The $22,000 in insurance savings and additional $60,000 in final settlement funds meant that Quorum Court could pass a budget without making further cuts, and even scale back some cuts it had previously made.

"I would like to see some senior citizens money put back in there (in the budget), J-P Michael Barnett said.

Jim Bickers agreed saying, "This is not something we wanted to do (cut the Senior Citizen budget). I hope nobody thinks we were out to get anybody. When we started, we were $100,000 short."

During a discussion, it was mentioned that Rep. Benedict recently gave $5,000 in state General Improvement Funds to the senior center. By restoring $10,000 of the county's cut in funding, the senior centers would receive all of the $30,000 originally requested.

Connie Godwin, director of the Fulton County Aging Program, said, "That would help." She added, however, that the senior centers will still be in a deficit from cuts the past two years.

J-Ps decided giving senior centers $25,000 of the $30,000 requested was the most they could allocate in the 2012 budget.

Willett indicated that the County Extension Office must receive $26,000 in county assistance, the minimum amount required by the state in order for an extension office to be located in a county. J-Ps had reduced the office's budget request to $15,605.

MaLinda Gray, of the extension office, said the increased appropriation would still leave her office $5,000 short, but she hoped that the state would make up the deficit, so program or staff cuts would not be necessary.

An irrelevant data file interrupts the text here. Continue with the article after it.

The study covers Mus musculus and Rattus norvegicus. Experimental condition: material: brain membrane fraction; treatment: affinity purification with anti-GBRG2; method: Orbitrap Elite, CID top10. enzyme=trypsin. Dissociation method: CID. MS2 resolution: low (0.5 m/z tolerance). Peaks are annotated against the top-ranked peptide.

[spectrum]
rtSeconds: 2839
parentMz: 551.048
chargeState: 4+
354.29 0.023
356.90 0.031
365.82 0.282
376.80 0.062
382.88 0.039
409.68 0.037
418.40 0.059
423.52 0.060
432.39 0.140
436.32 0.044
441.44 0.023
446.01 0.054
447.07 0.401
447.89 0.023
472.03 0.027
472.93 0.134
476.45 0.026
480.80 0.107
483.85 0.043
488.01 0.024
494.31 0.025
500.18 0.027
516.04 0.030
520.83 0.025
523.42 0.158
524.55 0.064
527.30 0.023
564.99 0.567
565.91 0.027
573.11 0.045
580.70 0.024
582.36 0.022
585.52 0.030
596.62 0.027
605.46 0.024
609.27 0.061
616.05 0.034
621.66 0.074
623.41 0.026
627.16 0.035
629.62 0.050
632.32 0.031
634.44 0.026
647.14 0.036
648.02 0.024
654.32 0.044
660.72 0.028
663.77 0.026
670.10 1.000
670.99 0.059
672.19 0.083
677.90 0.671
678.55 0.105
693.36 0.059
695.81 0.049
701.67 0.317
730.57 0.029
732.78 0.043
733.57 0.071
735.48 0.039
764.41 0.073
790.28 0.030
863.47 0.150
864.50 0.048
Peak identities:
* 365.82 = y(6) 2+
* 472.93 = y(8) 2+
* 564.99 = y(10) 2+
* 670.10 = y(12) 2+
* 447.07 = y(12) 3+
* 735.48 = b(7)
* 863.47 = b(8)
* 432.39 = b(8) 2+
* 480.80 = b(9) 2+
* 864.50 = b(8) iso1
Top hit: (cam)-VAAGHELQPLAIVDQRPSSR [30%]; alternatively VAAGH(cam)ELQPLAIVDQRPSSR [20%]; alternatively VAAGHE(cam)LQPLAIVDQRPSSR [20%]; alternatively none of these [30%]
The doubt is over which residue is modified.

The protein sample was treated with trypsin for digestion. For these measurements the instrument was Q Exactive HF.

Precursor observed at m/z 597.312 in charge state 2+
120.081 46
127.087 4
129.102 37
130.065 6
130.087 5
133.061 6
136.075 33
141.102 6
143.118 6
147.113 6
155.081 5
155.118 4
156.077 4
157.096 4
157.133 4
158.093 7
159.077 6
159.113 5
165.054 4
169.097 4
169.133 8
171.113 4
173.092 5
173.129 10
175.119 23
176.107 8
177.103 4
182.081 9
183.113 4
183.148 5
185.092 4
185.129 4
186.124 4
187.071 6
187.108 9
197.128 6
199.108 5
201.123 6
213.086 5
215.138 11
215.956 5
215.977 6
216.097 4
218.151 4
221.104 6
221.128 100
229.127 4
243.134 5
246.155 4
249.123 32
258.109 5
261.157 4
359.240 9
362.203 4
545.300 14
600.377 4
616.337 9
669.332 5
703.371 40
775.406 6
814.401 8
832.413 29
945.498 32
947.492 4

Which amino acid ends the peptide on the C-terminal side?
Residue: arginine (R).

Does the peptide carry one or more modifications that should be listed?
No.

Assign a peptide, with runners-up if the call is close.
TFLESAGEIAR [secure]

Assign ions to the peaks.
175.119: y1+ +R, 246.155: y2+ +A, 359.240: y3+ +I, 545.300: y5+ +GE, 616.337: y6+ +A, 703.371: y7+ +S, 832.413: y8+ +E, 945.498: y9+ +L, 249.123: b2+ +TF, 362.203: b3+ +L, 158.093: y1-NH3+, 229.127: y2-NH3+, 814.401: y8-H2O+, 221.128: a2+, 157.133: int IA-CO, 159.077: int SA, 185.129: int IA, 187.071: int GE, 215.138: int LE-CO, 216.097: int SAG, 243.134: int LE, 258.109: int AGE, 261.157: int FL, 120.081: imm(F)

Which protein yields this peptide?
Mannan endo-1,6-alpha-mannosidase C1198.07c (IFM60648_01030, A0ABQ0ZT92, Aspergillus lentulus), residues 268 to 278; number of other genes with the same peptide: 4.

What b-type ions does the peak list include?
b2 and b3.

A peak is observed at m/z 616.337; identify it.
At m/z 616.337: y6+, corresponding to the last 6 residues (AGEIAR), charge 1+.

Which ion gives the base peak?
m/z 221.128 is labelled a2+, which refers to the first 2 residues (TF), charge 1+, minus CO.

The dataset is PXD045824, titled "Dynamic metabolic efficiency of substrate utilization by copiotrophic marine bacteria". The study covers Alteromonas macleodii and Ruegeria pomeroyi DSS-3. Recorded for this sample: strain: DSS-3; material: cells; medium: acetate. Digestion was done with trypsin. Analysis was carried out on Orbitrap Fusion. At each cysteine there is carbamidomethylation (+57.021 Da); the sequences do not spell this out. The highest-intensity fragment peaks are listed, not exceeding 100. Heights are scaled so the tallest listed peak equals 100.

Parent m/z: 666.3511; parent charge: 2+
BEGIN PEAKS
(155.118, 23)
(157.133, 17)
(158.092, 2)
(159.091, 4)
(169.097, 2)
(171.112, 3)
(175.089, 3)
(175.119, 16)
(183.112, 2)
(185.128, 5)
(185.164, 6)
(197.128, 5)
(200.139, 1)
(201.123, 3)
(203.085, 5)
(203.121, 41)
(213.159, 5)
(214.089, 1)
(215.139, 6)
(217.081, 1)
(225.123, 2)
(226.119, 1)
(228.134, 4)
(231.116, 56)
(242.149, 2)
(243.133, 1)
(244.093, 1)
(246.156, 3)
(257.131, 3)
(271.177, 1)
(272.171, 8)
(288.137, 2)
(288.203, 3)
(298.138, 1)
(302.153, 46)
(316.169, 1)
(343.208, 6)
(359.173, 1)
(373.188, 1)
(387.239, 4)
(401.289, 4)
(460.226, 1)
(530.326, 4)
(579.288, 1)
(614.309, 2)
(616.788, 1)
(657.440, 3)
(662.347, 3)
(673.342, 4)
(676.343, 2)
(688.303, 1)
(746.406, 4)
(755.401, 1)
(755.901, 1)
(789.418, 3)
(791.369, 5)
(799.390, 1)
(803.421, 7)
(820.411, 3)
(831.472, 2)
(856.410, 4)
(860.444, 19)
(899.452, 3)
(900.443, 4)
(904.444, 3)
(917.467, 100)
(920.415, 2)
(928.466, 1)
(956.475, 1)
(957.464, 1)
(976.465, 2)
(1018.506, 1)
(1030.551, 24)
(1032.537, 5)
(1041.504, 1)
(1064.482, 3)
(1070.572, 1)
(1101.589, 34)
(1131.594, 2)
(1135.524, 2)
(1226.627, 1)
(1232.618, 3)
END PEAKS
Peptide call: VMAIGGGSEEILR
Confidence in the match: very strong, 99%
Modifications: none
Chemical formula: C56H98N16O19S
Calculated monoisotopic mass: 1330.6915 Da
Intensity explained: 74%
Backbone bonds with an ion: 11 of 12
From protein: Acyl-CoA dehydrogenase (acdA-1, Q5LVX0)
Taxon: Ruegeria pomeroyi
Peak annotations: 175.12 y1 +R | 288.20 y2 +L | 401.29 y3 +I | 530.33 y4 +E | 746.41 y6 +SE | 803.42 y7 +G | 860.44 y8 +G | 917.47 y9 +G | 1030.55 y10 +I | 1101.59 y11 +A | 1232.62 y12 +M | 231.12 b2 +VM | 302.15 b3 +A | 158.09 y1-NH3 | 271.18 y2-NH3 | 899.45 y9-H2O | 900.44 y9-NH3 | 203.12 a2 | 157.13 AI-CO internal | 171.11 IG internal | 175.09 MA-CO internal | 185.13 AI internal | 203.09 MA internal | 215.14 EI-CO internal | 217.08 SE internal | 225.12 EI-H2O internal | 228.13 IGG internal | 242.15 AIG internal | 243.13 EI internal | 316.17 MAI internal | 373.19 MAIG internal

Other budget cuts were not scaled back. The Sheriff's Department will have to make

due with $28,000 less revenue, and the Tax Collector's office agreed to a $9,757 budget cut. The Assessor's budget was cut by $2,000, the Coroner's office was cut by $2,270 and Soil Conservation will receive $2,600 less in county funding next year.

Quorum Court unanimously approved a 2012 budget of $1,890,130. Since the county expects to take in $2,116,080 in revenue next year, it should be able to live within its means. However, reduced tax collections and unexpected expenditures have caused the county to make budget cuts and adjustments during the past two fiscal years to stay in the black.

The county expects to receive $1,631,476 in revenue for the road fund next year.

The county, which must pass a new budget by the end of the year, beat its deadline by 12 days.

In other business, Willett told the court that the only problems found in a legislative audit were two write-ups involving the District Court Clerks office. According to Willett, District Court Judge Jim Short is addressing the problems, including obtaining some new software that should help the office meet required standards.

Rep. Benedict added, "A lot of counties are called in (before the audit committee) because they have discrepancies, lots of problems. I am proud to say no major problems were found in the Fulton County audit. We passed with flying colors."

As the meeting ended, Tax Collector Smith said he would make a $100 contribution to the senior centers, and invited others to also make donations, considering the centers' money problems.

"Everybody is really thankful for what you did to help the seniors," Godwin said, as seniors who attended the meeting filed out.

Judge Willett said overcoming the health insurance rate increase and getting more money than expected from the state helped ease the budget crunch.

"I'm glad we were able to reduce some of the cuts and get the budget passed," said Willett. "Now, let's just hope revenue comes in at the levels we've projected."